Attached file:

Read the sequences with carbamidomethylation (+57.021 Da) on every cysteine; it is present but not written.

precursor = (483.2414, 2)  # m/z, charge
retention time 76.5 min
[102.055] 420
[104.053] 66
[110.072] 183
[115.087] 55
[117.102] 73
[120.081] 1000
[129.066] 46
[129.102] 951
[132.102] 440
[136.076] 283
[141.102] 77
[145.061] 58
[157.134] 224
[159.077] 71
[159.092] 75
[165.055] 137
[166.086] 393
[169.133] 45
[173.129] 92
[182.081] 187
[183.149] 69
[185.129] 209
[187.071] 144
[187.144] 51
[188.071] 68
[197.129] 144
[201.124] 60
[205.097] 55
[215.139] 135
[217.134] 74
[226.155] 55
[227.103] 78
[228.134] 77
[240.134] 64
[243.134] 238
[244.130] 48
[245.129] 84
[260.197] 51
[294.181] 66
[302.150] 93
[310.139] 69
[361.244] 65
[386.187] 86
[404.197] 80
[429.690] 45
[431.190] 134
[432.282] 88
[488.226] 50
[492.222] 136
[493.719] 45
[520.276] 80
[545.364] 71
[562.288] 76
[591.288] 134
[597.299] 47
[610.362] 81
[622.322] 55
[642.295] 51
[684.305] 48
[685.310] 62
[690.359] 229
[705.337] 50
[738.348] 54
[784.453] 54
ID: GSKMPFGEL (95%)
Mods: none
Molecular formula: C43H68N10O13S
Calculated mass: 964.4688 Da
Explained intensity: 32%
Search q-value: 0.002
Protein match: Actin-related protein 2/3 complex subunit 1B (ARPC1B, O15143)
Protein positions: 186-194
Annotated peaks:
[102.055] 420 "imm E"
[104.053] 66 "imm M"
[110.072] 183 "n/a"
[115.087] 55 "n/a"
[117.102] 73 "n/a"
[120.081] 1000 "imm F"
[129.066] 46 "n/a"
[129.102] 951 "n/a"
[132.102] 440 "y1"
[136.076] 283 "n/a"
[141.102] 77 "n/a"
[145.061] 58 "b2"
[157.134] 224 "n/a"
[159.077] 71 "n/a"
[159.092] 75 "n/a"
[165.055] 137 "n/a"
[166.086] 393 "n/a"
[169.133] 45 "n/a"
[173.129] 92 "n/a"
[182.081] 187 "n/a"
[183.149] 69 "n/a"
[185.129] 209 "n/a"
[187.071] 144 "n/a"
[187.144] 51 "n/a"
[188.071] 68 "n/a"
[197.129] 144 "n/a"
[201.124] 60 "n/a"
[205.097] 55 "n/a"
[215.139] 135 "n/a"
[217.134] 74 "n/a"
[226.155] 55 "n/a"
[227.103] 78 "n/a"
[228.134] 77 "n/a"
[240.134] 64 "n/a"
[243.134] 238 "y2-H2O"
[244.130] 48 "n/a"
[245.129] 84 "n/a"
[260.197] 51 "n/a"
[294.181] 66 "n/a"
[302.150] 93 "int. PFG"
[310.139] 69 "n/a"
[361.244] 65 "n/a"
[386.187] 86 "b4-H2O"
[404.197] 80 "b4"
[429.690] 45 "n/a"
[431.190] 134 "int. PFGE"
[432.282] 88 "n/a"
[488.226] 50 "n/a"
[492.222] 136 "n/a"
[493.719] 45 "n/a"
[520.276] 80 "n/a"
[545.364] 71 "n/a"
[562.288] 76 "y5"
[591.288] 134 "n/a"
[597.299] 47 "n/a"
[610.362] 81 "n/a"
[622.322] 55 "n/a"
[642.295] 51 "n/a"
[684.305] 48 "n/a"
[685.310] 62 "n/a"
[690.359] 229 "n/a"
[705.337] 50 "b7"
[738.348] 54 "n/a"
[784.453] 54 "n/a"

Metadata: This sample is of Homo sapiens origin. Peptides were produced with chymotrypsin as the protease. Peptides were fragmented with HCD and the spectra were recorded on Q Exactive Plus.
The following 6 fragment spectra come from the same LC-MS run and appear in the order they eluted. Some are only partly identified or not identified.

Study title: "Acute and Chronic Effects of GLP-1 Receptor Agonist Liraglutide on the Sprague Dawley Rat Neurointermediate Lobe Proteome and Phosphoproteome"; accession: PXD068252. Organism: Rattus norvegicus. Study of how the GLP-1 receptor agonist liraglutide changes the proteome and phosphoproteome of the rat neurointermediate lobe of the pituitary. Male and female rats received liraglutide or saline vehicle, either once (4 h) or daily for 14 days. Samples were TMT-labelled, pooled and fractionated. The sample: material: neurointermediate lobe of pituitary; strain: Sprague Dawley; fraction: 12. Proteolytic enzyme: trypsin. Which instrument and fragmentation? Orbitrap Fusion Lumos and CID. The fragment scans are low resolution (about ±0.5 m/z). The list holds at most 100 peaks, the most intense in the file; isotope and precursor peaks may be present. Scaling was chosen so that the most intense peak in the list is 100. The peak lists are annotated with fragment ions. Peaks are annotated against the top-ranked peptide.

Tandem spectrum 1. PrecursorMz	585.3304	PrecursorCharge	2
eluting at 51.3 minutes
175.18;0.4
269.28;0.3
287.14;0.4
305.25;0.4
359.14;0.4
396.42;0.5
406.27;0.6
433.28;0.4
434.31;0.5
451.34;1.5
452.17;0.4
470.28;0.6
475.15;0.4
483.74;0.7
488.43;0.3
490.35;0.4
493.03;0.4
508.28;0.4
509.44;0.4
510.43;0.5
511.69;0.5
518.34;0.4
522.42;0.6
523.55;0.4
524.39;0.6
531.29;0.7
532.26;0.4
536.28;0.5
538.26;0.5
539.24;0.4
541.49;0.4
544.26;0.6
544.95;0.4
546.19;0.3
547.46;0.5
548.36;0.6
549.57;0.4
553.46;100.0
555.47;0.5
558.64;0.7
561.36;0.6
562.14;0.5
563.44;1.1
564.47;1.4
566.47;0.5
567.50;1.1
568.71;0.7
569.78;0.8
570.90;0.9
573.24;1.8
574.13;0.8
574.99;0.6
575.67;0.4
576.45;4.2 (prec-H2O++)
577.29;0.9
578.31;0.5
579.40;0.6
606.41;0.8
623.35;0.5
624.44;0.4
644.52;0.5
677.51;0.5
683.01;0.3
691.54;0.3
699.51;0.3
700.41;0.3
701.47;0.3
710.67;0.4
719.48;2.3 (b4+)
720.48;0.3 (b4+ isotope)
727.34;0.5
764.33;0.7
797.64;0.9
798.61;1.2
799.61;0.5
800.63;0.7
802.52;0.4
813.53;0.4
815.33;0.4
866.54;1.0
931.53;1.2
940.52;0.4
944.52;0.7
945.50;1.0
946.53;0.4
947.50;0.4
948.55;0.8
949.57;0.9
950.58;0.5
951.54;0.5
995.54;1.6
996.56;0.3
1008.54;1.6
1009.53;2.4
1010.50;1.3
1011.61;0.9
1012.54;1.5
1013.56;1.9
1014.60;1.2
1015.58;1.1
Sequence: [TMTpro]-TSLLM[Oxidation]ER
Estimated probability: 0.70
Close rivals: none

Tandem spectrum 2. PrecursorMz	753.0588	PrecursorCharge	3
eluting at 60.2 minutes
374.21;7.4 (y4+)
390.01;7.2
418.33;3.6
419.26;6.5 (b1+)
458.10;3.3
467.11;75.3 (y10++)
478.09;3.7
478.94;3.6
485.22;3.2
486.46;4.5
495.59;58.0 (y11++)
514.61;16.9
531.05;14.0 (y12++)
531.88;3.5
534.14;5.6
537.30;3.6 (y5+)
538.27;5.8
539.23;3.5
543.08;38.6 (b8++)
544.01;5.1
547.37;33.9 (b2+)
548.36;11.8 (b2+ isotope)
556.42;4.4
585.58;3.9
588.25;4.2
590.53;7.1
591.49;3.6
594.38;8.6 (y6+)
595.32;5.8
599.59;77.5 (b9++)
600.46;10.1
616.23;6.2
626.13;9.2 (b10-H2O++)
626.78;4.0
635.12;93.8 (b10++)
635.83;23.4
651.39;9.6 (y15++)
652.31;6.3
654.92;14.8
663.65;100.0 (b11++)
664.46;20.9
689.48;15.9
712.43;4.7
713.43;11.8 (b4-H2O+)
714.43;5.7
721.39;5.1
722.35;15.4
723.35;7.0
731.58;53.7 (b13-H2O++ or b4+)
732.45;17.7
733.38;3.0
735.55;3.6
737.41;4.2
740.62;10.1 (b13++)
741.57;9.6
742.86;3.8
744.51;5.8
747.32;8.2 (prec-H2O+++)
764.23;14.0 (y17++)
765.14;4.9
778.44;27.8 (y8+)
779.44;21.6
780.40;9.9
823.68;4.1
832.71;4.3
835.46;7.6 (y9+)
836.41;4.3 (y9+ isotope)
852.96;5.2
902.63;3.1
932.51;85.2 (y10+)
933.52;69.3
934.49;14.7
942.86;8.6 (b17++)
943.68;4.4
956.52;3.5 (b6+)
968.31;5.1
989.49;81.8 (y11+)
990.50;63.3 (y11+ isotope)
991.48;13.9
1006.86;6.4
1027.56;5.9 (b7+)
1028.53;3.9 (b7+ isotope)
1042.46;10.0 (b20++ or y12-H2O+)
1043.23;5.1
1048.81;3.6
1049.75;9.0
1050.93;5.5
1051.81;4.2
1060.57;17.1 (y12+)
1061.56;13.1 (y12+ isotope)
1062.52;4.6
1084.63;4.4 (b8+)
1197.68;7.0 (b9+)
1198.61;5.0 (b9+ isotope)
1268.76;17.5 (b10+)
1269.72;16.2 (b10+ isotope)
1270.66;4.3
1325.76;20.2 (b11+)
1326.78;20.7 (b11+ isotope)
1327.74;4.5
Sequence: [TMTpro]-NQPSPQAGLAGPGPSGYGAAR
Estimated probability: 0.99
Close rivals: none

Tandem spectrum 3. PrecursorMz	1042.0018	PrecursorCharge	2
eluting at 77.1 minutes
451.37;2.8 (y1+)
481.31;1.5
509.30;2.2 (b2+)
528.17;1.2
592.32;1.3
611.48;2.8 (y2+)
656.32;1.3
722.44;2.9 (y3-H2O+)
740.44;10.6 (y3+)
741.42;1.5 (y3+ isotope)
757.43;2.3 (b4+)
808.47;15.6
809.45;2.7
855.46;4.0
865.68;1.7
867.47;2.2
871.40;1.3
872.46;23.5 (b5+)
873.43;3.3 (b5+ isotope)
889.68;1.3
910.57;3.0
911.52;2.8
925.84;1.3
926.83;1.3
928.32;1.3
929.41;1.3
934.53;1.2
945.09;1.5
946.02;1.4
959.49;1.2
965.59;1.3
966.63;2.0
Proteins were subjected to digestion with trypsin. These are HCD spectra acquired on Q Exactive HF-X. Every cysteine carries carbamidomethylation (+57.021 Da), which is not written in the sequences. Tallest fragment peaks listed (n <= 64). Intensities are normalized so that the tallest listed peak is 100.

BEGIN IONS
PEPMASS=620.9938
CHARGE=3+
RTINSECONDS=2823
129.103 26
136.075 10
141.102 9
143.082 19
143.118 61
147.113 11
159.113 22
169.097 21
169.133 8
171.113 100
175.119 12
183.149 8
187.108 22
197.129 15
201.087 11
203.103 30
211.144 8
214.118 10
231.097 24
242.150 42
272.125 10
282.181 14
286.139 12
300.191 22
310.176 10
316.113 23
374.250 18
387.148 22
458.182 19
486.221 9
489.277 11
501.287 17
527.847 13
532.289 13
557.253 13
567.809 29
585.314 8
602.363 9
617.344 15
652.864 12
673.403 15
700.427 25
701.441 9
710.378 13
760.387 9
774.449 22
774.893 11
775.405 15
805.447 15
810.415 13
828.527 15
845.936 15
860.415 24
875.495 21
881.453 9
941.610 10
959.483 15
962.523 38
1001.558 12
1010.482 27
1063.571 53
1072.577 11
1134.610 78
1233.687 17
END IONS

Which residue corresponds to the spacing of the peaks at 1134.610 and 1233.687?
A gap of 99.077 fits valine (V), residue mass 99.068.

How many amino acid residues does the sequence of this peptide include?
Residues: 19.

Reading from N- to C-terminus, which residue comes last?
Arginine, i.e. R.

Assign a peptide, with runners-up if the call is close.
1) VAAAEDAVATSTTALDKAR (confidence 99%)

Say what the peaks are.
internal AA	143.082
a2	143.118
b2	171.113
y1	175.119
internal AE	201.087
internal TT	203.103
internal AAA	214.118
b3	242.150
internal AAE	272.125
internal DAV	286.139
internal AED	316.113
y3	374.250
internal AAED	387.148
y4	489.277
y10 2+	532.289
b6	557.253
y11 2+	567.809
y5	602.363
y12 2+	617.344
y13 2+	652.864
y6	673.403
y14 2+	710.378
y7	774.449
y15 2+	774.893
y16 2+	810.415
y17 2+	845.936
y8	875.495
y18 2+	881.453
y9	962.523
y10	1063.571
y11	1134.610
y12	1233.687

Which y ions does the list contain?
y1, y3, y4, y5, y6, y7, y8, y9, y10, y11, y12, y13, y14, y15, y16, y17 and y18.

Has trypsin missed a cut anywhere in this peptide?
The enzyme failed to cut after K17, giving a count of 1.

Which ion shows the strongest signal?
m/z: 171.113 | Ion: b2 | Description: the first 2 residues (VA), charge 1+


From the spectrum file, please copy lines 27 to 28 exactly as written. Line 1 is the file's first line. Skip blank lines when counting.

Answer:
[187.144] 51
[188.071] 68